Before starting a home project, screen the contractor
Experts offer 8 tips for evaluating a contractor before you start a home-improvement project.
With the economy on shaky ground, it's more important than ever for homeowners to carefully screen the contractors they hire for home-improvement projects.
Consumer protection experts say that when work slows down, some contractors may bid on jobs outside their area of expertise; let their licenses and insurance lapse; or fall behind on payments to their suppliers. Contractors operating on narrow profit margins might find themselves in danger of shutting down.
To protect yourself, ask about the company's financial stability, said Shari Purves-Reiter, outreach manager for the Washington State Department of Labor and Industry. The last thing a homeowner wants is to hire a contractor on the brink of bankruptcy.
Just ask Steve Ludlum. The contractor he hired to build a pool at his Tucson, Ariz., home went bankrupt midway through the job.
"He talked a good game," Ludlum recalled. "We had a lot of personal references. We thought we did our homework."
When the company went under in October 2007, Ludlum was left with an unfinished pool and a yard full of trenches. Fortunately for him, he and the contractor had agreed on a payment schedule in which Ludlum paid after tasks were completed, so he had money available to finish the job. Still, the pool cost more than his original budget of about $45,000 and he did much of the work himself.
While it's impossible to gauge a company's financial situation with certainty, there are red flags, the experts said.
"Do some fact-checking on the front end," said Angie Hicks, founder of Indianapolis-based Angie's List, which offers online consumer reviews of contractors and other services.
And once you've selected a company to do the work, request a written contract with lots of specifics, added Kip Morse, a regional governor for Better Business Bureaus. If the scope of the project changes, be sure to add new information to the contract, said Morse, who also is president of Central Ohio Better Business Bureau.
Morse, Hicks and Purves-Reiter offered these suggestions for choosing and hiring contractors:
• Ask for a list of their suppliers. Call those companies and check whether the contractor has been paying bills. Contractors who are behind on their accounts or no longer have a line of credit with the company might be in financial trouble.
• Consult with any subcontractors who will be working on the project. Ask them whether the contractor pays them promptly. Unpaid subcontractors are another sign of money problems.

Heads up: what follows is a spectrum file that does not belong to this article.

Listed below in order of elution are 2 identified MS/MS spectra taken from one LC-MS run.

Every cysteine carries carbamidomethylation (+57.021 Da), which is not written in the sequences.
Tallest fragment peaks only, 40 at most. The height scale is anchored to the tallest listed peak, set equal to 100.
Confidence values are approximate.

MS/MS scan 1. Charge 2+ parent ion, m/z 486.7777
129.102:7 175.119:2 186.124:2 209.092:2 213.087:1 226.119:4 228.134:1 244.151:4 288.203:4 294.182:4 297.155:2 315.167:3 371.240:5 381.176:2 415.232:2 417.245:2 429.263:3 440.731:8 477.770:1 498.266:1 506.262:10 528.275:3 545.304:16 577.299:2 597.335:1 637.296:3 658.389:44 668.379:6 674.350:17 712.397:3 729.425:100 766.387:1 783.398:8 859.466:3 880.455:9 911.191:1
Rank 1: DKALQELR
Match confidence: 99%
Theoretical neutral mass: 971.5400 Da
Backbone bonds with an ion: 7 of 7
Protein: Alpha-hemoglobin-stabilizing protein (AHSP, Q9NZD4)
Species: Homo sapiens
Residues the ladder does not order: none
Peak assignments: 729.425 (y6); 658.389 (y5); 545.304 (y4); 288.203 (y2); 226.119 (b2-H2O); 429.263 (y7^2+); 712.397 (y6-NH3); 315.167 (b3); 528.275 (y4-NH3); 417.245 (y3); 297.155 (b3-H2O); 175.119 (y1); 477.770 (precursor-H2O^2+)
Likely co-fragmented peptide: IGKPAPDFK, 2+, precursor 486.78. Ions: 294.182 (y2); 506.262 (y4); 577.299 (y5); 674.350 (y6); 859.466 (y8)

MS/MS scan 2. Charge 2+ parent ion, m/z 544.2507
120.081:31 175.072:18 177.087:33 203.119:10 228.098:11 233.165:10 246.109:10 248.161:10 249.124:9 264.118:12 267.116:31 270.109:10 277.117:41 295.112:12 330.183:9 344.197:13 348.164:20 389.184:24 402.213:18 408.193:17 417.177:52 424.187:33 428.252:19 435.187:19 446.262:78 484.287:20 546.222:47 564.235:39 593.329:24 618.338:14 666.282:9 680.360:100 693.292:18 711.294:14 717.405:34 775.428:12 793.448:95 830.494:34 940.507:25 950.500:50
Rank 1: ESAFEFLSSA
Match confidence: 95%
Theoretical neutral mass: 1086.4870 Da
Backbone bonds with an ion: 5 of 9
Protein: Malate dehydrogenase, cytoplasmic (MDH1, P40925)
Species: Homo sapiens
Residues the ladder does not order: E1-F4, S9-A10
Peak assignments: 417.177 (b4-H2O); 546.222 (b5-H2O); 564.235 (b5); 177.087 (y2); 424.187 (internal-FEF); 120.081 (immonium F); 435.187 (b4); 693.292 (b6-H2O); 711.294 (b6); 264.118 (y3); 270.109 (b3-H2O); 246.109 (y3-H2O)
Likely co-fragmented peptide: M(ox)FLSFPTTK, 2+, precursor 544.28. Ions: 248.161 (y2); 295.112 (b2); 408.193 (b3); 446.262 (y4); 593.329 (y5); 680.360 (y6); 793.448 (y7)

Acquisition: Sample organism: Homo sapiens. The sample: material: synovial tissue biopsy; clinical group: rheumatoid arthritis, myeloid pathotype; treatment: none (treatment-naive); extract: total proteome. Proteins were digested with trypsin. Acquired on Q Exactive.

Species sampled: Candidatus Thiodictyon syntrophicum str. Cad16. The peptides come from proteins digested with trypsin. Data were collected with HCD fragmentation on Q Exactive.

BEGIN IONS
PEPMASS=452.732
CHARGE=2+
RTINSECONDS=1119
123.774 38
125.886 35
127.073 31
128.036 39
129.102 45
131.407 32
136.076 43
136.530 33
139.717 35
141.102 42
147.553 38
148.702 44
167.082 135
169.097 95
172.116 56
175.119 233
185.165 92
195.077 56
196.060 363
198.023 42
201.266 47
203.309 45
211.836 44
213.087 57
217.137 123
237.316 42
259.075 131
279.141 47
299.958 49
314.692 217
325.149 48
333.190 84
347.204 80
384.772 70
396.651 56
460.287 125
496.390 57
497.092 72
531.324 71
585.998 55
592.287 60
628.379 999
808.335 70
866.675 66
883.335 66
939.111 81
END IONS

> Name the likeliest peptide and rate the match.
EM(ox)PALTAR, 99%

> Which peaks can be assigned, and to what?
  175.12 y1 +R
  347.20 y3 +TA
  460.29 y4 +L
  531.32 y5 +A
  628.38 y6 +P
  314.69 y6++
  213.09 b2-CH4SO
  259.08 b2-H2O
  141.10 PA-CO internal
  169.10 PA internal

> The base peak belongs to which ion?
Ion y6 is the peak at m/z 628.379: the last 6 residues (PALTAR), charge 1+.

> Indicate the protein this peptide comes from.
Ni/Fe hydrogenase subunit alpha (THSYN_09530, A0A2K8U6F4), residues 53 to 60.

• Check the company's rating. The Better Business Bureau (www.bbb.org) or a consumer rating service such as Angie's List (www.angieslist.com). may offer the opportunity to run a credit report on the company or may use other financial considerations when evaluating the company. They also may review court filings, including any lawsuits or liens against the company.
• Interview previous clients. Ask whether the company performed work on time and to their satisfaction. Find out whether supplies were being delivered as promised, or subcontractors were changed. Ask whether the contractor tried to add charges to the final bill.
• Verify whether the company is licensed and insured. Call the contractor's insurance company and check whether coverage is up to date. Check with whatever local agency regulates contractors and see whether the company has a valid license, and that it is for the type of work they've offered to do. For example, a general contractor may not be licensed to do plumbing or electrical work.
Check with the Washington State Department of Labor and Industries (www.lni.wa.gov/TradesLicensing/Contractors) to make sure a contractor is registered with a bond and insured.
• Get it in writing. Once you've selected a contractor, draft a document that details the job and its price. Insist that the contractor include a start and end date.
• Make sure you understand the entire contract. Do not sign it if you don't, as contracts can be written to favor one party over another.
• Set a payment schedule. Negotiate a down payment; down payments are typically 10 percent to 15 percent of the total job. Tie future payments to completed work, not time on the job. Withhold at least 10 percent of the total until you are satisfied with the job.
• Pay suppliers directly for materials. This prevents contractors from using your money to pay for other jobs. If you're unable to do that, ask for detailed receipts and verify them with the companies before reimbursing the contractor.
Seattle Times staff contributed to this report
Copyright © 2008 The Seattle Times Company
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